When 2D Imaging Is Insufficient in Understanding Congenital Heart Disease Cases
3D-printed anatomical models for diagnostic use created with MIS/Mimics are not commercially available in the US, Australia and Canada.
Cardiology has the distinction of being one of the earliest specializations in which patient-specific 3D anatomical models were implemented as part of treatment procedures. And although Medical 3D Printing has been used in the field for quite a few years already, much debate remains regarding which case should involve a 3D patient-specific model. It's a management decision that requires much thought and data. Until recently, literature on the use of 3D Printing in congenital heart disease (CHD) has been limited to anecdotal studies.
This scientific publication has now given us more insight into the issue.
Study in 3D Printing for Congenital Heart Diseases
Dr. Puneet Bhatla, director of congenital cardiovascular imaging, addressed this issue by conducting a study. His research team selected six child patients with CHD, and whose cases did not have an optimal management strategy. The case series was comprised of three patients with double-outlet right ventricle (DORV), and three with complex muscular ventricular septal defect (CMVSD). In each case, a 3D-printed, patient-specific cardiac model was created with the purpose of guiding management recommendations for surgical planning.
Printing the 3D anatomical models
While the use MRI and CT scans allow for intracardiac 3D imaging, visualizing that information in traditional 2D slices dampens their effect. They do not truly depict complex anatomy and fail to facilitate interventional or surgical planning, and intraprocedural guidance.
For the study, the team converted the raw CT and MRI images in Materialise's dedicated software, and turned them into a virtual anatomical model. The area of interest was highlighted; a process called segmentation. For two of the CMVSD patients, the myocardium was segmented. For the third CMVSD patient and all DORV patients the blood pool was highlighted. By adding a shell to the blood pool and hollowing the structure, the team obtained an accurate model of the inner heart. Each was then exported to an STL file for 3D Printing.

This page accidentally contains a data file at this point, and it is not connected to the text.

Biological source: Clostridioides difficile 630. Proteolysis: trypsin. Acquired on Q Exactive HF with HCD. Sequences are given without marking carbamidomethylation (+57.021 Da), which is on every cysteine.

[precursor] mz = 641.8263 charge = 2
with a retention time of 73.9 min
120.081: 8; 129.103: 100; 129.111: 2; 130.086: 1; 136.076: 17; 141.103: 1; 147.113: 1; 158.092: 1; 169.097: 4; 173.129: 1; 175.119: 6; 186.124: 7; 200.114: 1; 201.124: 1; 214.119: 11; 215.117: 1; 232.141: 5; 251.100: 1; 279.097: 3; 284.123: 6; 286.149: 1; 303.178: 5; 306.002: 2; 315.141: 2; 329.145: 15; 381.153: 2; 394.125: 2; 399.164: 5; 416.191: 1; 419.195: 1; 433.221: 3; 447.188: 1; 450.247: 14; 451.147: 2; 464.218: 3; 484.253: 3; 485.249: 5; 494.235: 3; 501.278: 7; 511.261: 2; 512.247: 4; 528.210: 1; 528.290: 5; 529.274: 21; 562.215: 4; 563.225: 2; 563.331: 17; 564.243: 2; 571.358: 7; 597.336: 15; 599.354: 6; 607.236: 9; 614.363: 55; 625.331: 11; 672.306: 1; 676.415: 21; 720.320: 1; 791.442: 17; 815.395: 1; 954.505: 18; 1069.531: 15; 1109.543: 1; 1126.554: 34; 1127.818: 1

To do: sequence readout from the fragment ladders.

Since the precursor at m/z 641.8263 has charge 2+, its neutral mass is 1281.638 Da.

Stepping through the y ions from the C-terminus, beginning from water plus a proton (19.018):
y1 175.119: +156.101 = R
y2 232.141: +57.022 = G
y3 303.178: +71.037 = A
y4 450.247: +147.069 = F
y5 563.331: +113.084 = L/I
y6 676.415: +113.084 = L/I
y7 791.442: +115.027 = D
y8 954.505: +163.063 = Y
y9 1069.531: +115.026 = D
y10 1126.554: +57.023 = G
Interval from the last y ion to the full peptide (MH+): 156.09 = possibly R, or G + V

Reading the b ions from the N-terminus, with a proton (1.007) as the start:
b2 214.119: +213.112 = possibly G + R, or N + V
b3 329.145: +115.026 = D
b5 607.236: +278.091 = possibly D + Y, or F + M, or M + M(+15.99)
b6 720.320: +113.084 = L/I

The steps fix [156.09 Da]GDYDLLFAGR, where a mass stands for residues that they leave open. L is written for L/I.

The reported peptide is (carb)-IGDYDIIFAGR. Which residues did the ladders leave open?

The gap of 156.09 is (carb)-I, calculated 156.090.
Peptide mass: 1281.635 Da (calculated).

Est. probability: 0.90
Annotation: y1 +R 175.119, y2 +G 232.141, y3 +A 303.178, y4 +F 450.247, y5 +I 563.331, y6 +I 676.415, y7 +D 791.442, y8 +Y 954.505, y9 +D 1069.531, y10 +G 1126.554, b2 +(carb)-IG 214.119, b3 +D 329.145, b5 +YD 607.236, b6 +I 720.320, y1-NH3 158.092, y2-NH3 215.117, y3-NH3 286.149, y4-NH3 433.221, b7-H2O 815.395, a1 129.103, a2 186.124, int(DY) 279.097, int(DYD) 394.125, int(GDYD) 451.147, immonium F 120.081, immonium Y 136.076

Holding a real-size replica of a heart and observing the inner heart from all angles enabled cardiologists to view the pathology in a new light. It opened a new dimension in understanding the morphology of the congenital heart defects, and facilitated the team's discussion on procedural planning and management decisions.
Patient 1 (CMVSD): She had previously endured multiple failed attempts at device closure of the complex residual VSDs. Using the 3D replica led to a successful device closure.
Patient 2 (CMVSD): The heart replica provided insightful information about why the previous transcatheter device closure had been unsuccessful. It helped to quickly identify a better treatment option, which was a surgical closure.
Patient 3 (CMVSD): A better understanding of the complexity of the device placement allowed the team to change the treatment option to surgical repair with patch closure and re-endocardialization.
Patient 4 (DORV): The initial plan, based on CT imaging, was to perform VSD closure with baffling to the aortic valve. The 3D cardiac model provided a clearer view of the relationship of the VSD to both great arteries, which led to the decision of a Yasui operation.
Patient 5 (DORV): An aortopulmonary shunt was successfully placed. Future plans involve baffling the VSD from the LV to the aortic valve.
Patient 6 (DORV): A better view on the aortic valve pathway helped defend the decision to proceed with a single ventricle palliation.
What we can conclude
In all six cases, the patient-specific heart replica enhanced the team's understanding of the complex anatomy. In patient 1's case, it was used for a real-time comparison with the angiographic images guiding the intervention. In patients 2 and 3, it provided an in-depth 3D knowledge of the intracavitary anatomy, which greatly reduced the amount of time needed to locate and close the VSDs. The models also helped the team to better grasp the complexities of device closure, the reasons for failure in patient 2, and helped in appropriate patient selection in patient 3.
The additional insight conveyed by the models for preoperative inspection and procedural planning also demonstrates what CT and MRI scans alone fall short in providing. This study shows us that using 3D-printed cardiac models in the treatment of DORV and CMVSD CHDs is invaluable in determining the feasibility of difficult surgical and interventional strategies.
Try out a 3D virtual model
Are you currently handling a challenging case of DORV, CMVSD or other congenital heart disease? Would you like to take advantage of the value of Medical 3D Printing and help your patient by gaining a better view on the CHD?
Simply get in touch and apply for a pilot case. You can transfer your patient DICOM file and we will create a 3D virtual model for you.